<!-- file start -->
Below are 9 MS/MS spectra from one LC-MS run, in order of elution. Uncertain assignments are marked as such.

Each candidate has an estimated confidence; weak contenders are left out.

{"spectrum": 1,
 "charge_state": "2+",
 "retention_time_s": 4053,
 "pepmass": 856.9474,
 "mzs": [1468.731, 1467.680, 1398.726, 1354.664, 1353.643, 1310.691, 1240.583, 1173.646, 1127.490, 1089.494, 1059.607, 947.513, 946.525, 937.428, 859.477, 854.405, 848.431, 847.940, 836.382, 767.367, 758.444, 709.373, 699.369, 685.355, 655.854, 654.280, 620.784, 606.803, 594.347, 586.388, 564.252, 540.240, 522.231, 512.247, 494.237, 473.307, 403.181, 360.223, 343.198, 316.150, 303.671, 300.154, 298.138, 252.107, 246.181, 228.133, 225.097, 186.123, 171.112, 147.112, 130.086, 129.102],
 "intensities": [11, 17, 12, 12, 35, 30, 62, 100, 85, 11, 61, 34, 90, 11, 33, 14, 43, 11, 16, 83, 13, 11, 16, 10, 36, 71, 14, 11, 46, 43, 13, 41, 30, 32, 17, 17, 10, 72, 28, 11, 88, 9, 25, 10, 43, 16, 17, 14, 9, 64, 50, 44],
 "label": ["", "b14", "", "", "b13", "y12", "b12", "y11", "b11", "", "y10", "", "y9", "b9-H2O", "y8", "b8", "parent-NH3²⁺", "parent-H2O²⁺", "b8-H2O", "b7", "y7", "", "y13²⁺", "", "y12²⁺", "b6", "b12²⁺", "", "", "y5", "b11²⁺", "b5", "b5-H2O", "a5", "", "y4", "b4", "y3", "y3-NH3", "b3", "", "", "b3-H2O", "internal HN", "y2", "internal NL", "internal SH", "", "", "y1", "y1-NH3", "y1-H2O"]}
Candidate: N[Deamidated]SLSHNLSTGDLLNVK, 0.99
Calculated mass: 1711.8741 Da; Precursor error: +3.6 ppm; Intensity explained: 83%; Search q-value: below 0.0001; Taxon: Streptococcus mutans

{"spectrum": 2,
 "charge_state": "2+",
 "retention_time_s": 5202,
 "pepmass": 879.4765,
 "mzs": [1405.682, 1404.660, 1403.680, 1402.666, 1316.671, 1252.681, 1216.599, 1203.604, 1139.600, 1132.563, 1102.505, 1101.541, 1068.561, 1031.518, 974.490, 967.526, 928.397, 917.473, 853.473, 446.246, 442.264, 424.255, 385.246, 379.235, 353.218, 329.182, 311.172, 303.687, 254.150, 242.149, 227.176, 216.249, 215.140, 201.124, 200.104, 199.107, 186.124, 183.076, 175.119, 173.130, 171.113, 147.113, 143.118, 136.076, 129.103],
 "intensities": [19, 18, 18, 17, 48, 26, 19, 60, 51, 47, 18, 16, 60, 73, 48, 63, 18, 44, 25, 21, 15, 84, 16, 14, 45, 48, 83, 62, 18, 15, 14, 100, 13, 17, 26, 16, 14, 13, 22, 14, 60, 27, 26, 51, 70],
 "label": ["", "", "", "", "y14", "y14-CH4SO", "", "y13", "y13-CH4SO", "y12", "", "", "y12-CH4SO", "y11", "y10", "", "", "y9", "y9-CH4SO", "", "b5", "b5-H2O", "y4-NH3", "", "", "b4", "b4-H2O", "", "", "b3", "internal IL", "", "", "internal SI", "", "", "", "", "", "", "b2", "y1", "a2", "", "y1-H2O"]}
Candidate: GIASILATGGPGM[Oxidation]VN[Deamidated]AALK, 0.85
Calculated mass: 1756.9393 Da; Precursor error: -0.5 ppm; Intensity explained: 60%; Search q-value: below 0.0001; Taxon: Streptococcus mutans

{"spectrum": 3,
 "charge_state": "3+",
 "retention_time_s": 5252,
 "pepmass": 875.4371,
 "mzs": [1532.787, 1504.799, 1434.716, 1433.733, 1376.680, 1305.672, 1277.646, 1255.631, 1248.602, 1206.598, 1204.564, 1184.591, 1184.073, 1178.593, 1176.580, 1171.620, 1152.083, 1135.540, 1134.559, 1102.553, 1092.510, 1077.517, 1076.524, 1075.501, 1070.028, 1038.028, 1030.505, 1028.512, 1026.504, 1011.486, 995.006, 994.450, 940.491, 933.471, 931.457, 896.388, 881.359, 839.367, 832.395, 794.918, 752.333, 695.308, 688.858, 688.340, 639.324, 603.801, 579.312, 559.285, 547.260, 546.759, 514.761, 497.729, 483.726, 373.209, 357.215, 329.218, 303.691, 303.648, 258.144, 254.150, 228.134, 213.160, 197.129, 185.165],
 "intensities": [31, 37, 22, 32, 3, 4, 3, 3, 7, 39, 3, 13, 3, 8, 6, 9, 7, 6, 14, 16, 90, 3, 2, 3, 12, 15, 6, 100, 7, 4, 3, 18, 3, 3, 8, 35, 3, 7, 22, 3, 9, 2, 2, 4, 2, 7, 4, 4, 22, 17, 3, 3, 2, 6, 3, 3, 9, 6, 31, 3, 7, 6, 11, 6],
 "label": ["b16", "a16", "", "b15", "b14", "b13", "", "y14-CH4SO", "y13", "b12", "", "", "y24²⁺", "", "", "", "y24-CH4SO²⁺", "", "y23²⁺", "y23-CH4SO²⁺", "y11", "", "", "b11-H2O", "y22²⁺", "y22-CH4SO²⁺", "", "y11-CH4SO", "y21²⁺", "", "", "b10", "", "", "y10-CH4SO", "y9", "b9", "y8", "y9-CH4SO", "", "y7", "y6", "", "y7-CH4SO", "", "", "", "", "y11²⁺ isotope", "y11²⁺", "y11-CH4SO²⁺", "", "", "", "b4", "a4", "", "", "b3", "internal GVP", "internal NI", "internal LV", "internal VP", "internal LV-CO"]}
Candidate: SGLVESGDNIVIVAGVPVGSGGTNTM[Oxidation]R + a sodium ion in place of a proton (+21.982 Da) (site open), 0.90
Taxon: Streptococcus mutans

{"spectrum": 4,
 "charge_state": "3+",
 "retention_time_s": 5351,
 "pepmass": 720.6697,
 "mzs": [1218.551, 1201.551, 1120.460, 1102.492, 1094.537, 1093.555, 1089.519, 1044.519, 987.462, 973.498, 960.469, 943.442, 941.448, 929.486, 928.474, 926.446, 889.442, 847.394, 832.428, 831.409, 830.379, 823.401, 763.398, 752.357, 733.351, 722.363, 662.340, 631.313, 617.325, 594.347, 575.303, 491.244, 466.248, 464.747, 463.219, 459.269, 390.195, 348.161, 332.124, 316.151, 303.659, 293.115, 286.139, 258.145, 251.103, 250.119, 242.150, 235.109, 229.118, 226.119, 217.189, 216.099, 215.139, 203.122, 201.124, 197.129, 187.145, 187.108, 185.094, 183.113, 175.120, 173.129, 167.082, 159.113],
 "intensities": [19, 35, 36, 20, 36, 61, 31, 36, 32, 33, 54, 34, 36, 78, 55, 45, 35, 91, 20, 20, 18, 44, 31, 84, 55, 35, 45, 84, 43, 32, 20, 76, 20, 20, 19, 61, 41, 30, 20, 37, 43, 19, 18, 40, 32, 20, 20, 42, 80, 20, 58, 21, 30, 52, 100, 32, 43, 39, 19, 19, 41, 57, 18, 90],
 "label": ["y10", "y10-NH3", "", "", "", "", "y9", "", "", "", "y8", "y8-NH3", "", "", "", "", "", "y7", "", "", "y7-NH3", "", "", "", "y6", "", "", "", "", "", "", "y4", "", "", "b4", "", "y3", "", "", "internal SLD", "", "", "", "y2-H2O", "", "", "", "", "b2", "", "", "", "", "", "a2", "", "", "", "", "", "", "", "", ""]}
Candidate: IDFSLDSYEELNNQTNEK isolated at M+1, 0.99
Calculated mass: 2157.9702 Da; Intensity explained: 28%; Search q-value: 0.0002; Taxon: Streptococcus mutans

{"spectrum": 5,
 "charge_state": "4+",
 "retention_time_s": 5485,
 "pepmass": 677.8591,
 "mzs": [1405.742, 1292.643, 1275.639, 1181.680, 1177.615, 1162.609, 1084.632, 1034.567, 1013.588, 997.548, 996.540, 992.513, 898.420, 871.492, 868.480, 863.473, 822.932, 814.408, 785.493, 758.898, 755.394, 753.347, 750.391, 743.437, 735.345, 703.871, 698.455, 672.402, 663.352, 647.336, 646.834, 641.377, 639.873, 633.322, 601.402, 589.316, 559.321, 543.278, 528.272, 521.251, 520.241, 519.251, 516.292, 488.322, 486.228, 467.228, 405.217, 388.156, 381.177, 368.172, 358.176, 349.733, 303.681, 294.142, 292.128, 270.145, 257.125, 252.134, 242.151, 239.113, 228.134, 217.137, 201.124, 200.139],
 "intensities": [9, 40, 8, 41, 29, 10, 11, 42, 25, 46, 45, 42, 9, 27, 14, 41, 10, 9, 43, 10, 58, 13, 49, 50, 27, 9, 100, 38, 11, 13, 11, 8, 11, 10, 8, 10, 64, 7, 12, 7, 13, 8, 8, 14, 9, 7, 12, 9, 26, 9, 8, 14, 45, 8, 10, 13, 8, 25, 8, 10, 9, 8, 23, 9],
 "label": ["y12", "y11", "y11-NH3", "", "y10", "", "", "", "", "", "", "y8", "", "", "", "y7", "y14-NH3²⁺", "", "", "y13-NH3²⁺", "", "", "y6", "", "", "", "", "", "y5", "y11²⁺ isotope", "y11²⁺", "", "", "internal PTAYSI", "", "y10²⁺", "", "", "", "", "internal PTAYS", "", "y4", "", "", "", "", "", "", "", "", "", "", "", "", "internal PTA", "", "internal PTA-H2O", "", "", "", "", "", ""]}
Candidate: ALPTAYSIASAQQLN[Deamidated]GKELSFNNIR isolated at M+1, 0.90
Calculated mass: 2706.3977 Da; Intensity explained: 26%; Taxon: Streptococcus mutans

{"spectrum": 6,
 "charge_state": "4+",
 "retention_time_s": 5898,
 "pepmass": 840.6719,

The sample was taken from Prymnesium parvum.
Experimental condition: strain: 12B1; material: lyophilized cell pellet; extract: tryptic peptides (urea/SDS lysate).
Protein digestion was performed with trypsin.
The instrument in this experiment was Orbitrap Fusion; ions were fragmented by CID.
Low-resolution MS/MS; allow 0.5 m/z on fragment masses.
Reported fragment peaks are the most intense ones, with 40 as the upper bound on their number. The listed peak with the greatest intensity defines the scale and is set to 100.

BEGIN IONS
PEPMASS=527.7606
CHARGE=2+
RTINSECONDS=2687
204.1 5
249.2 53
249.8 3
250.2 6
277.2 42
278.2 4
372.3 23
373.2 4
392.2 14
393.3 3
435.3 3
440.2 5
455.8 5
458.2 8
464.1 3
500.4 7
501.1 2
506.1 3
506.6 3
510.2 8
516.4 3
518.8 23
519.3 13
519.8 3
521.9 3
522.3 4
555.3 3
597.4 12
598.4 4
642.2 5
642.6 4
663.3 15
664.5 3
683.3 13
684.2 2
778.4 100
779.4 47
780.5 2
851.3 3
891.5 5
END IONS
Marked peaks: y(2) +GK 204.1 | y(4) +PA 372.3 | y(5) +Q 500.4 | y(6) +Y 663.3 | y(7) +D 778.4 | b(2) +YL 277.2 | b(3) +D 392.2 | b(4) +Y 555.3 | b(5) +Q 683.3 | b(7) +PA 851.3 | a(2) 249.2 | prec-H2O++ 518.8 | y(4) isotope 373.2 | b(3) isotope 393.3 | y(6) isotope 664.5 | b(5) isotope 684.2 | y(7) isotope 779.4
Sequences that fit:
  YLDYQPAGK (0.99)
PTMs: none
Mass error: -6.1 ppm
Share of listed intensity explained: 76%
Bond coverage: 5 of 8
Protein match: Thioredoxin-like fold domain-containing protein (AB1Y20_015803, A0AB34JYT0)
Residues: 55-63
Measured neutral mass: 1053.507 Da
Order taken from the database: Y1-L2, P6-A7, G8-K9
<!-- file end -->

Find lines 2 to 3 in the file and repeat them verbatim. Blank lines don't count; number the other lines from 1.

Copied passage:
Each candidate has an estimated confidence; weak contenders are left out.

{"spectrum": 1,